(May 11, 1894 – April 1, 1991) was
an American dancer and choreographer
regarded as one of the foremost pioneers of modern dance
, whose influence on dance can be
compared to the influence Stravinsky
had on music, Picasso
had on the
visual arts, or Frank Lloyd
had on architecture. Graham was a galvanizing performer,
a choreographer of astounding productivity and originality. She
invented a new language of movement, and used it to reveal the
passion, the rage and the ecstasy common to human experience.
and choreographed for over seventy years, and during that time was
the first dancer ever to perform at The White House, the first dancer ever to travel abroad as a
cultural ambassador, and the first dancer ever to receive the
highest civilian award of the USA: the Medal of Freedom.
In her lifetime
she received honors ranging from the key to the City of Paris to
Japan's Imperial Order of the Precious Crown. She said "I have
spent all my life with dance and being a dancer. It's permitting
life to use you in a very intense way. Sometimes it is not
pleasant. Sometimes it is fearful. But nevertheless it is
Martha Graham was born in Allegheny, Pennsylvania
in 1894. Her
father George Graham was what in the Victorian era was known as an
"alienist," an early form of Psychiatry. The Grahams were strict
Presbyterians. Dr. Graham was a third generation American of Irish
descent and her mother Jane Beers was a tenth generation descendant
of Puritan Miles Standish. With a physician's salary, the Grahams
had a high standard of living. Dr. Graham often brought home to his
wife strawberries in the dead of winter when they were very exotic
and difficult to come by. The Graham children were looked after by
a live-in Irish maid. They were a proper family in the upper
echelon of Pittsburgh society. While the social status in which she
was raised contributed to her access to education and refinement,
it would also work against Martha as the eldest daughter of a
prominent physician would be strongly discouraged from considering
any career in the performing arts.
A new era in dance
In 1926, the Martha Graham Center
of Contemporary Dance
was established. One of her students was
heiress Bethsabée de
with whom she became close friends. When Rothschild moved
to Israel and
established the Batsheva Dance
Company in 1965, Graham became the company's first director,
groomed its first generation of dancers, and created dances for the
In 1936, Graham made her defining work, "Chronicle", which signaled
the beginning of a new era in contemporary dance. The dance brought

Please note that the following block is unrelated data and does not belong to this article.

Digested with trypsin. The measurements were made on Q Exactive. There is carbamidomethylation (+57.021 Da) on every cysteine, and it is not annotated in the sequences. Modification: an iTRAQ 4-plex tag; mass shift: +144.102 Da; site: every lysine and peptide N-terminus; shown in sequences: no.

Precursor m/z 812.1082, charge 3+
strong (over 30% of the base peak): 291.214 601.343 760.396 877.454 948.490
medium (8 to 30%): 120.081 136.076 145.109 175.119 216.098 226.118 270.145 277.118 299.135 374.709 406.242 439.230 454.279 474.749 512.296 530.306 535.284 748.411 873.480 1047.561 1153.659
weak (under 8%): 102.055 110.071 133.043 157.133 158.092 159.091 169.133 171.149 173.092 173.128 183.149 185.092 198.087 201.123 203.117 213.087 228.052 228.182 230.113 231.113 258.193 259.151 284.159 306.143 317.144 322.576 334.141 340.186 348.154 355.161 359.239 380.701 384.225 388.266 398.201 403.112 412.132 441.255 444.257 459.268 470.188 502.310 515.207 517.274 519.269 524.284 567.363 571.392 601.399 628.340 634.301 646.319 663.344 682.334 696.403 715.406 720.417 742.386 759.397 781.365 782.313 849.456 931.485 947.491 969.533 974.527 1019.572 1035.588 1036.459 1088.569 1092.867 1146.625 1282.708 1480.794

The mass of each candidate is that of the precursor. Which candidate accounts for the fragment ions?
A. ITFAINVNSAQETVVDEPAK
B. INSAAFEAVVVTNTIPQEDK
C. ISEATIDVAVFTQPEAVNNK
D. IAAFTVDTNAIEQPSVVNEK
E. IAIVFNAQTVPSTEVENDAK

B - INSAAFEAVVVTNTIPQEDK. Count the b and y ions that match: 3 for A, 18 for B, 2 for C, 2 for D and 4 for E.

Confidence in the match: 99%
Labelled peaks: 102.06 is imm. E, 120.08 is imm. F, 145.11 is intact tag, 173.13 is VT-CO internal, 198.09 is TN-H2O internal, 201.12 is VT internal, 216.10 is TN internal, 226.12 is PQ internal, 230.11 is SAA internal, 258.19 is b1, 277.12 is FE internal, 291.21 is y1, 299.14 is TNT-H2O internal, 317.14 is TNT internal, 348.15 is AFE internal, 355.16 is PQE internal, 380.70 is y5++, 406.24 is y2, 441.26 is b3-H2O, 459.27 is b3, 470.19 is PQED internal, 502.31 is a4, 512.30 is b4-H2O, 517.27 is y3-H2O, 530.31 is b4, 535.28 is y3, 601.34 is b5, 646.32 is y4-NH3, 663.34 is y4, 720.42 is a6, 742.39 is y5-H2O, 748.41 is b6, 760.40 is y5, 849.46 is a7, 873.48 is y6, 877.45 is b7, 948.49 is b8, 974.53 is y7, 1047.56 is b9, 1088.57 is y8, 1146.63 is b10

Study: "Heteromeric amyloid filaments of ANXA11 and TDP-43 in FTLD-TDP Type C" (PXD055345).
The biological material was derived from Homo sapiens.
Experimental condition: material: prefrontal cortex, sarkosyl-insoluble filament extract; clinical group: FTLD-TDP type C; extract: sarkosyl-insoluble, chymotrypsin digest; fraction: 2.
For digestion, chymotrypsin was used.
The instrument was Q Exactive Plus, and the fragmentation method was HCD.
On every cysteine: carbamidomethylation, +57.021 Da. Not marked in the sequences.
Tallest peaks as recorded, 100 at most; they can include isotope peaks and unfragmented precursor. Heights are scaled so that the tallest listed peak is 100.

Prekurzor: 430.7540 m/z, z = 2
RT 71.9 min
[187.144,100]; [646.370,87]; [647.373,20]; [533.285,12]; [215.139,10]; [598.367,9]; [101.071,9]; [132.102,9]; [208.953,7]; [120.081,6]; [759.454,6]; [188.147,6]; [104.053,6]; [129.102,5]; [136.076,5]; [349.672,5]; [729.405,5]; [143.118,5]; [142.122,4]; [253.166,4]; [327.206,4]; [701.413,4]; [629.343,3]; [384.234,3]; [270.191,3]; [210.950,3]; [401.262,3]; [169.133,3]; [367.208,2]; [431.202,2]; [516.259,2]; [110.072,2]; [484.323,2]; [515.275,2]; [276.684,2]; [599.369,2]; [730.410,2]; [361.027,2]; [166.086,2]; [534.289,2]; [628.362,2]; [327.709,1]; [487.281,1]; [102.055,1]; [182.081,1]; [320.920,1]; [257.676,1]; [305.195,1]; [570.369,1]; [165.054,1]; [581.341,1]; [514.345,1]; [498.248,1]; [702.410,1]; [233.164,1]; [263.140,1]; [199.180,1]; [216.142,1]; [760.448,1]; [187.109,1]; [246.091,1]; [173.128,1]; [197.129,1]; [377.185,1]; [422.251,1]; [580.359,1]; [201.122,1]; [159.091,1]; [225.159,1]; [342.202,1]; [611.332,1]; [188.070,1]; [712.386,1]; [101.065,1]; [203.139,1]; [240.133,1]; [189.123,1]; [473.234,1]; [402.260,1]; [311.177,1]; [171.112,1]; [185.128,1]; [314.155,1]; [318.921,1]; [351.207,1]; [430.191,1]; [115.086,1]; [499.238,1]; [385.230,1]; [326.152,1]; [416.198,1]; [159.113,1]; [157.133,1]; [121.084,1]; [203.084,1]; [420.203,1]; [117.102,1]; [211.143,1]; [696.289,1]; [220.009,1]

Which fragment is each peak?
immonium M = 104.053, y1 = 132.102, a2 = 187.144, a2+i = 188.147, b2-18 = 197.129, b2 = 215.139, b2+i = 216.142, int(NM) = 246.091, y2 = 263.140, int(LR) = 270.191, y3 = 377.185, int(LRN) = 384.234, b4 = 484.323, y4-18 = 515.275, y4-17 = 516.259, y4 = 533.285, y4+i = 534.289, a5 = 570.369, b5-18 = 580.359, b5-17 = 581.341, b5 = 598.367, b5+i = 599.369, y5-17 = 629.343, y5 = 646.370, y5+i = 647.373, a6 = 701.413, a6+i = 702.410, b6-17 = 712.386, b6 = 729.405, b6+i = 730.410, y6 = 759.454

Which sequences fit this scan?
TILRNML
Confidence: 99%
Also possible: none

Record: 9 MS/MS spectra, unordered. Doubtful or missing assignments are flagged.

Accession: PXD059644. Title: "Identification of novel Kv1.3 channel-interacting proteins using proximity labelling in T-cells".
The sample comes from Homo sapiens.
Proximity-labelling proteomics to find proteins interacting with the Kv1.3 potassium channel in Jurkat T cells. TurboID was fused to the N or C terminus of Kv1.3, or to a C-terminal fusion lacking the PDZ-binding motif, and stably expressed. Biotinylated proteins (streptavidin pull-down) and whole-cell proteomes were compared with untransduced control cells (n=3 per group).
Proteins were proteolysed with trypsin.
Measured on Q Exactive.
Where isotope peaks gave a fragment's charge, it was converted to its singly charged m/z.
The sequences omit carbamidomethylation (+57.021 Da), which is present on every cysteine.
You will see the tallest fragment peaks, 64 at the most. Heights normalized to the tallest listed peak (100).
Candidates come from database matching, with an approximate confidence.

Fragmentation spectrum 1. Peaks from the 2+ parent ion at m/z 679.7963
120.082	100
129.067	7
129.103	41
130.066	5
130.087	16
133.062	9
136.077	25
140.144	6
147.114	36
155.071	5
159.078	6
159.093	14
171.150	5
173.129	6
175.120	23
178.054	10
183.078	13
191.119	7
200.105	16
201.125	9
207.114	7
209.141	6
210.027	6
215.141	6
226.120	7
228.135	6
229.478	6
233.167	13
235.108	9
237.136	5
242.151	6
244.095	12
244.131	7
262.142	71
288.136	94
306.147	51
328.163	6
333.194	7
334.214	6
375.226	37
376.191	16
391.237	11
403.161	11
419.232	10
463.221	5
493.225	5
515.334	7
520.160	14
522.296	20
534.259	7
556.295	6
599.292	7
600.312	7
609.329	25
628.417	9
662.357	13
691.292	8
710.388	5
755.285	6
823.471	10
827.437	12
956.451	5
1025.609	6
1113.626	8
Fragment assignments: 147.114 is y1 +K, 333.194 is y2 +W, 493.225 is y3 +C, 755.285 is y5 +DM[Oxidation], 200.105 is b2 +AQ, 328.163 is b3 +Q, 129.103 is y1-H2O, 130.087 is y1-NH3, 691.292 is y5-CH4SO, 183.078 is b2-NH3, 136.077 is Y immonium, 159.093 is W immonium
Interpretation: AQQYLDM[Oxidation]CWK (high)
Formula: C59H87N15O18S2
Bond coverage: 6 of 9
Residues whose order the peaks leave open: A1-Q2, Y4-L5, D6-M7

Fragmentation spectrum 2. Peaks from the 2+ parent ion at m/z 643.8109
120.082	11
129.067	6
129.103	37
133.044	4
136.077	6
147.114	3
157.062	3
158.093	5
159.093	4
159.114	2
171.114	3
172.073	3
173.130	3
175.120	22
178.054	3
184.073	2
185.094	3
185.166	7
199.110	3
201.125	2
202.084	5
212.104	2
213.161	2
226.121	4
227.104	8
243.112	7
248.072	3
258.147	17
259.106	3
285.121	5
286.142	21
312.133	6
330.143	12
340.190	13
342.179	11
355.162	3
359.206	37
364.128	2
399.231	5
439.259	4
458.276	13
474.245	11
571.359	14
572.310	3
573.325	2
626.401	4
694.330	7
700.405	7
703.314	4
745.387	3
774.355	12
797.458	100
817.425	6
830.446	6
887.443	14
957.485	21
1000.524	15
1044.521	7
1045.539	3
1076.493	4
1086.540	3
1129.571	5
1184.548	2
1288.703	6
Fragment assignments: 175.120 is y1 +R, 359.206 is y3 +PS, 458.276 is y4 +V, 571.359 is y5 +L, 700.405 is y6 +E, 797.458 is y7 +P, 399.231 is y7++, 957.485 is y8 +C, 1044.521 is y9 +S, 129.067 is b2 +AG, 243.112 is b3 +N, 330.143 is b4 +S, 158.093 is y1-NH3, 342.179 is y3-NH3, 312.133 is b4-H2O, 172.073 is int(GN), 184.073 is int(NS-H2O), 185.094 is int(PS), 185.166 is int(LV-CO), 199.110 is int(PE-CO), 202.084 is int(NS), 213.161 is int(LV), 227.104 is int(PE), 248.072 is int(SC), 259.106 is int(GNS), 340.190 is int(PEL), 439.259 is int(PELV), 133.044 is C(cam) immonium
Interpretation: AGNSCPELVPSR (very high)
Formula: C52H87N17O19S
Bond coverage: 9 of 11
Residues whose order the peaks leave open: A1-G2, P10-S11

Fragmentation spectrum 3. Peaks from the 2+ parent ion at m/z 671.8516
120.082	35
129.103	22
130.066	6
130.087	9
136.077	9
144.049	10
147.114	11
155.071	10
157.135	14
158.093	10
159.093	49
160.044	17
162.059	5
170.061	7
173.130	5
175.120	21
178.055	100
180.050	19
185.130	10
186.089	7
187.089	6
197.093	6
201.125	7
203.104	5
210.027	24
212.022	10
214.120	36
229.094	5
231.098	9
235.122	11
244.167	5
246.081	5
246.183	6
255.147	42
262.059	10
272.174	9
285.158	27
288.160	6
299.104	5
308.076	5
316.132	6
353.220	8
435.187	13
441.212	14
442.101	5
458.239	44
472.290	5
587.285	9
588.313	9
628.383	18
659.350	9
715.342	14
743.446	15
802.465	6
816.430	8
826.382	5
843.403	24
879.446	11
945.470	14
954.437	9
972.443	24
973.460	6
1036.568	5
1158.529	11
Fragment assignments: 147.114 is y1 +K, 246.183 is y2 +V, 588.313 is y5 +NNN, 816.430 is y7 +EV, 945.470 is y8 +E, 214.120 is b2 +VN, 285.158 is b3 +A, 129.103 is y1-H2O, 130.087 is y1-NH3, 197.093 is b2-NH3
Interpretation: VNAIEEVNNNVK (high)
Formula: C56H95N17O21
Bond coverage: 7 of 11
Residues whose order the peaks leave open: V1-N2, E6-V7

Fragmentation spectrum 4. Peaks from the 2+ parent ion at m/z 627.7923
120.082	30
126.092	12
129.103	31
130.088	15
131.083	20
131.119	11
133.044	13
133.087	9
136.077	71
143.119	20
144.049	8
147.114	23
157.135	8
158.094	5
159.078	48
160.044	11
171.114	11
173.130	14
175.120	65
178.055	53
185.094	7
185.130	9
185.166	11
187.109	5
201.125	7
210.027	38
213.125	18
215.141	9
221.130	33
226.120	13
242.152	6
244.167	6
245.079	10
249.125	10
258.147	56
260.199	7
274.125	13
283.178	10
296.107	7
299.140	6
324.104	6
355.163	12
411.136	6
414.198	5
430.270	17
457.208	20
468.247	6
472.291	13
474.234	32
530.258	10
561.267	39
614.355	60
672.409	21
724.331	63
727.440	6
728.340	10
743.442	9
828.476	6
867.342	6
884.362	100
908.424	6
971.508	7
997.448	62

serious issues to the stage for the general public in a dramatic
manner. Influenced by the Wall Street Crash, the Great Depression
and the Spanish Civil War, it focused on depression and isolation,
reflected in the dark nature of both the set and costumes.In 1948,
Graham married Erick Hawkins
principal dancer in her company), who was fifteen years younger
than she was. Although Graham was not really interested in marriage
as an institution, she felt that after eight years of living with
Hawkins that marriage would be an appropriate step.
largest-scale work, the evening-length Clytemnestra, was created in 1958,
and features a score by the Egyptian-born
composer Halim El-Dabh.
also collaborated with composers including Aaron Copland
, such as on Appalachian Spring
, Louis Horst
, William Schuman
, Norman Dello Joio
, and Gian Carlo Menotti
Graham's mother died in
Santa Barbara in 1958. Her oldest friend and musical collaborator
Louis Horst died in 1964. She said of Horst "His sympathy and
understanding, but primarily his faith, gave me a landscape to move
in. Without it, I should certainly have been lost." Graham's
lighting designer Jean Rosenthal
of cancer in 1967.
Graham actually despised the term "modern dance" and preferred
"contemporary dance." She thought the concept of what was "modern"
was constantly changing and was thus inexact as a definition.
For a majority of her life Graham resisted the recording of her
dances and would not allow them to be filmed or photographed. She
believed the performances should exist only live on the stage and
in no other form. At one point she even burned volumes of her
diaries and notes to prevent them from being seen. There were a few
notable exceptions. For example, she worked on a limited basis with
still photographers, Imogen
in the 1930s, and Barbara Morgan
in the 1940s.
Graham considered Philippe
's photographs of "Dark Meadows" the most complete
photographic record of any of her dances. Halsman also photographed
in the 1940s: "Letter to the World", "Cave of the Heart", "Night
Journey" and "Every Soul is a Circus." In later years her thinking
on the matter evolved and others convinced her to let them recreate
some of what was lost.
Graham started her career at an age that was considered late for a
dancer. She was still dancing by the late 1960s, and turned
increasingly to alcohol to soothe her own despair at her declining
body. A younger generation who had heard of her legend went to her
later performances and were confused about what all the fuss was
about. Her works from this era included roles for herself which
were more acted than danced and relied on the movement of the
company dancing around her. Graham's love of dance was so profound
that she refused to leave the stage despite critics who said she
was past her prime. When the chorus of critics grew too loud,
Graham finally left the stage.
In her biography Martha
Agnes de Mille cites Graham's last
performance as the evening of May 25, 1968 in a 'Time of Snow'. But
in A Dancer's Life
biographer Russell Freedman lists the